The term “terrorists” is admittedly a little extreme — especially given recent events — but even that term pales in comparison to the severe lexicon that was regarded as normal for much of American history, and that doesn’t seem to have done much harm to the polity.

Back in 1996, during the debate over welfare reform, Daniel Patrick Moynihan, generally regarded as a serious thinker and heavyweight politician, accused the advocates of change of contriving “the most brutal act of social policy since Reconstruction” and predicted that “those involved will take this disgrace to their graves.”

Reformers, he charged, were “literally arranging flowers on the coffin of the provision for children in the Social Security Act,” acquiescing to legislation that “will produce a surge in the number of homeless children such that the current problem of ‘the homeless’ will seem inconsequential.”

Go a little further back and you will find that, by historical standards, modern political discourse is positively charming. During the course of the election of 1800, newspapers alligned with Thomas Jefferson and his ideological allies described John Adams, who was then the president, as a “hideous hermaphroditical character with neither the force nor firmness of a man nor the gentleness and sensibility of a woman,” as a “blind, bald, crippled, toothless man who wants to start a war with France,” whose great delight lies in “importing mistresses from Europe” and who is secretly trying to become king.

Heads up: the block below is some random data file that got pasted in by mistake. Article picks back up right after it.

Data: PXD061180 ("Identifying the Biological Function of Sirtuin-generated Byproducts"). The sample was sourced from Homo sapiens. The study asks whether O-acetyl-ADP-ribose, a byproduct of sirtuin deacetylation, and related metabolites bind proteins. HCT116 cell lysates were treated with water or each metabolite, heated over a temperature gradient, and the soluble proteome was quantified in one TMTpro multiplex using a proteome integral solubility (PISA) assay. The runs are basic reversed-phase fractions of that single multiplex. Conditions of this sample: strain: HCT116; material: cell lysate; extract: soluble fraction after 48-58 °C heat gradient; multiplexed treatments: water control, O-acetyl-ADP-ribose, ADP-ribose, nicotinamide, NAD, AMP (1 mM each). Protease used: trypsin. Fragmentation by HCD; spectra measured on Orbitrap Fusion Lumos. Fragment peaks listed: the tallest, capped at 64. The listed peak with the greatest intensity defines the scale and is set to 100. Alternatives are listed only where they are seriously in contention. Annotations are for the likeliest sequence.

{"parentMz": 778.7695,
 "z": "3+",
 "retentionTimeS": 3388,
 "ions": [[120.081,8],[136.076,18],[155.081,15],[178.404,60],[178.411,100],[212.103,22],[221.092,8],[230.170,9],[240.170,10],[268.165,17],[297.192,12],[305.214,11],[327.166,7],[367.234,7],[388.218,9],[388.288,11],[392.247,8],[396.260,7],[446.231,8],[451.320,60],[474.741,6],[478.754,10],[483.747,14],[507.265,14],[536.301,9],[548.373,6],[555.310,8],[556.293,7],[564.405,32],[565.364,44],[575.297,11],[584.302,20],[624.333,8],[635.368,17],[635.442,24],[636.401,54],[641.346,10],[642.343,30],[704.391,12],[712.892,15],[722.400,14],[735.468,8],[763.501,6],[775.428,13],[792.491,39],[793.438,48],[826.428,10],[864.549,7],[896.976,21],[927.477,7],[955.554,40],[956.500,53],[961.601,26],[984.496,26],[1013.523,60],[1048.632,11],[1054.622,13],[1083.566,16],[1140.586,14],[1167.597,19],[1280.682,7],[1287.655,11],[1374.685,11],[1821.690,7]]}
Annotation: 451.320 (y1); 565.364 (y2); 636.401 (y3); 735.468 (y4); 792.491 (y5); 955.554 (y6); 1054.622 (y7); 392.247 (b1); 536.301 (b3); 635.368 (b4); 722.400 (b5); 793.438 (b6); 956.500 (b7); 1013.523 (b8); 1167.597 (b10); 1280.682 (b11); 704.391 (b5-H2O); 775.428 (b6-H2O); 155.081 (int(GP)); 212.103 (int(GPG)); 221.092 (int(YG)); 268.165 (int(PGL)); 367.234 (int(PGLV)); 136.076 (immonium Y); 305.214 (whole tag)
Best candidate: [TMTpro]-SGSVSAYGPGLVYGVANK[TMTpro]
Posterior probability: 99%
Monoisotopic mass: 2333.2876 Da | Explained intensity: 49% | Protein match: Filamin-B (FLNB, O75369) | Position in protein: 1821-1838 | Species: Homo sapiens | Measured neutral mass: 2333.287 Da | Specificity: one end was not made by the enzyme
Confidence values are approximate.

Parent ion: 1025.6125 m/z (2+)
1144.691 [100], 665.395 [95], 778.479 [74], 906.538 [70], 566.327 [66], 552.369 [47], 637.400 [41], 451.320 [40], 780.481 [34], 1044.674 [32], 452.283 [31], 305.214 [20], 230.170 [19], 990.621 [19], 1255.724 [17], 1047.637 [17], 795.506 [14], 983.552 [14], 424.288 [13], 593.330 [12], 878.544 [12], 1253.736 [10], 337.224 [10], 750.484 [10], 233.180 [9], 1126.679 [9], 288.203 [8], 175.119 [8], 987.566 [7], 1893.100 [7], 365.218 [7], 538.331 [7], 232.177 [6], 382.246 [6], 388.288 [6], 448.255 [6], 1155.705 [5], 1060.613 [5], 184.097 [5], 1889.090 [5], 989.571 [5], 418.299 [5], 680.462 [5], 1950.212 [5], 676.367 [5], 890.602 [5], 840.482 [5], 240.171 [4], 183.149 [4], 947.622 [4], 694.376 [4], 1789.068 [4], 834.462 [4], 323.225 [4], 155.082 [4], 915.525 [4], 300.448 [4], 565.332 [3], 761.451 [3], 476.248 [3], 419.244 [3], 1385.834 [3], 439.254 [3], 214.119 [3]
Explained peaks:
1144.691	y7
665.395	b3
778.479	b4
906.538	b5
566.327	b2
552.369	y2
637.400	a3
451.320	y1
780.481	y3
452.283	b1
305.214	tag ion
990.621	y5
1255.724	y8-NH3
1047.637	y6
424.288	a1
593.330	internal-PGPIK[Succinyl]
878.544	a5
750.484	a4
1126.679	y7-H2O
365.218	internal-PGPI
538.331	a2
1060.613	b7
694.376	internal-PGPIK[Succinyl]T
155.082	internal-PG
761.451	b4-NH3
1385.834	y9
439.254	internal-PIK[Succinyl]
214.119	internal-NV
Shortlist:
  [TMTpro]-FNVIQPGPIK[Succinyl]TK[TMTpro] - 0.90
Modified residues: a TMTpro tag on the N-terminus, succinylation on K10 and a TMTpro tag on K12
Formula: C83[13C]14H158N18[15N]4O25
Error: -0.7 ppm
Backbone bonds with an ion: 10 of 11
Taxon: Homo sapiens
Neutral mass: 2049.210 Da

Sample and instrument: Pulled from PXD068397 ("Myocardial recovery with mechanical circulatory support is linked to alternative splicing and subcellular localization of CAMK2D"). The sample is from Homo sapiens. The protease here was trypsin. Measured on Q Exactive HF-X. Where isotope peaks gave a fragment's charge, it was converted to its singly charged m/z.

Adams’s brigade fought back, contending that “if Thomas Jefferson wins, murder, robbery, rape, adultery, and incest will be openly taught and practiced.” And not just that. “The air will be rent with the cries of the distressed, the soil will be soaked with blood, and the nation black with crimes.”

“Are you prepared,” they asked, “to see your dwellings in flames, female chastity violated, children writhing on a pike?” Jefferson, a political opponent said, was the “son of a half-breed Indian squaw and a Virginia mulatto father.”